TfL figures obtained by Freightinthecity show that compliance with the London Safer Lorry Scheme (SLS) have remained consistently high since its launch in autumn 2015.
In the period where data is available – from September 2015 to March 2017 – out of 25,325 HGVs stopped, only 2.1% (531) were found to be in breach of the SLS requirements.
The SLS requires all vehicles over 3.5 tonnes to be fitted with sideguards and close-proximity mirrors (Class V and Class IV) in a bid to improve the safety of cyclists and pedestrians on the capital’s busy roads.
It operates 24 hours a day, seven days a week, across the entire London Low Emission Zone and is enforced by the police, the DVSA and the Industrial HGV Taskforce through intelligence-led, predominantly targeted checks.
Those operators found flouting the rules face £50 fixed penalties or up to £1,000 at a magistrates’ court. They will also be flagged up to their regional traffic commissioner for investigation.
Steve Burton, director of enforcement and on-street operations at TfL, said: “We worked closely with the freight industry before we launched the Safer Lorry Scheme and as a result the vast majority of operators made sure they complied before it began.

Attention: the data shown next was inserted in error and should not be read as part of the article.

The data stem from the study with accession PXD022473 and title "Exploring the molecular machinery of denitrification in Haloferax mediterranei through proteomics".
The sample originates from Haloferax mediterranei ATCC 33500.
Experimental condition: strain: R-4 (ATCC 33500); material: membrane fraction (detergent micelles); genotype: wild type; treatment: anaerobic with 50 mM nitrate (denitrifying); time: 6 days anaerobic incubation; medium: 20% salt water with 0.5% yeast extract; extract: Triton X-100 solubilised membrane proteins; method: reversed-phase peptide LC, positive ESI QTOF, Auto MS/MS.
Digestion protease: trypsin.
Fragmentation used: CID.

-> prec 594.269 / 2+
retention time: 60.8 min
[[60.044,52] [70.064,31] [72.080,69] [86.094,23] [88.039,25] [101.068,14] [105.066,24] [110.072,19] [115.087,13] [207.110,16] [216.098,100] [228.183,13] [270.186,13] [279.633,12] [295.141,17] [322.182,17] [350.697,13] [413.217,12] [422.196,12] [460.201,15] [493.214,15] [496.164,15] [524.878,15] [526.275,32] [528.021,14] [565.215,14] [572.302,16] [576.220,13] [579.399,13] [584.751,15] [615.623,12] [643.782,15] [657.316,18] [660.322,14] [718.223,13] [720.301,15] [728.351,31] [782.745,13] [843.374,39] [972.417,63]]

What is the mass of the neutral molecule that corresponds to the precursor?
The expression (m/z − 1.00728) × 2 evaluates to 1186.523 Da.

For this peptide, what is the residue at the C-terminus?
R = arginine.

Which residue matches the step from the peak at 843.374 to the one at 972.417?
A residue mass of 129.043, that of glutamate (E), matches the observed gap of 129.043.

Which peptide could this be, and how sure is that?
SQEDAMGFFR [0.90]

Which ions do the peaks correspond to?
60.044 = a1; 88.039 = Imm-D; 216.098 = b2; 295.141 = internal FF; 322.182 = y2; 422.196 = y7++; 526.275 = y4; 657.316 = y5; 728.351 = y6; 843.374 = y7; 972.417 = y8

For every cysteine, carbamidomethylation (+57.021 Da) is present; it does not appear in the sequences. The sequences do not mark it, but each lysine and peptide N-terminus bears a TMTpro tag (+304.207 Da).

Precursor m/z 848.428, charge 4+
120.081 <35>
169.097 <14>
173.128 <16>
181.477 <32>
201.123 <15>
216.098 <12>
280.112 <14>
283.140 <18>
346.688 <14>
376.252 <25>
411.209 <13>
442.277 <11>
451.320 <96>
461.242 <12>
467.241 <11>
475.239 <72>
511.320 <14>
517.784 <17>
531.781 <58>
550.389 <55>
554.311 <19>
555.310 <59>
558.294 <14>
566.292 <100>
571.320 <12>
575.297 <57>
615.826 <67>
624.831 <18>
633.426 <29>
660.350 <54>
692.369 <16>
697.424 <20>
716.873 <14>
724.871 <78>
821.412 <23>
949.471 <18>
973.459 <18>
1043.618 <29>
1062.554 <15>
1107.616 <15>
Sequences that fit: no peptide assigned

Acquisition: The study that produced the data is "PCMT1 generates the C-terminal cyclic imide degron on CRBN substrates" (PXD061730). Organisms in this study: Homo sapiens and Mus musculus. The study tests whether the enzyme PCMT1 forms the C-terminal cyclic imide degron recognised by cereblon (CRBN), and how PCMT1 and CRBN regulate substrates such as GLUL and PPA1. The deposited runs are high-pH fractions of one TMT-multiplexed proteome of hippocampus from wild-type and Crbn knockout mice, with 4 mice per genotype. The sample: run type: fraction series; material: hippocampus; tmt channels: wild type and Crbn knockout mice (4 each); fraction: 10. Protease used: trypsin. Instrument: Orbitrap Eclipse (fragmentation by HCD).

“We will continue to use our targeted enforcement approach against the industry’s irresponsible minority to reduce road danger on London’s roads for all.”
In March last year, the government’s Transport Committee recommended that the impact of the SLS was explored with a view to rolling such a scheme out across the whole of the UK.
The industry is also awaiting a decision from TfL’s consultation into the introduction of a Direct Vision Standard in the capital, which would rate lorries from zero to five on the basis of how much a driver can see from their cab.
Zero-rate trucks are expected to be banned from London by 2020.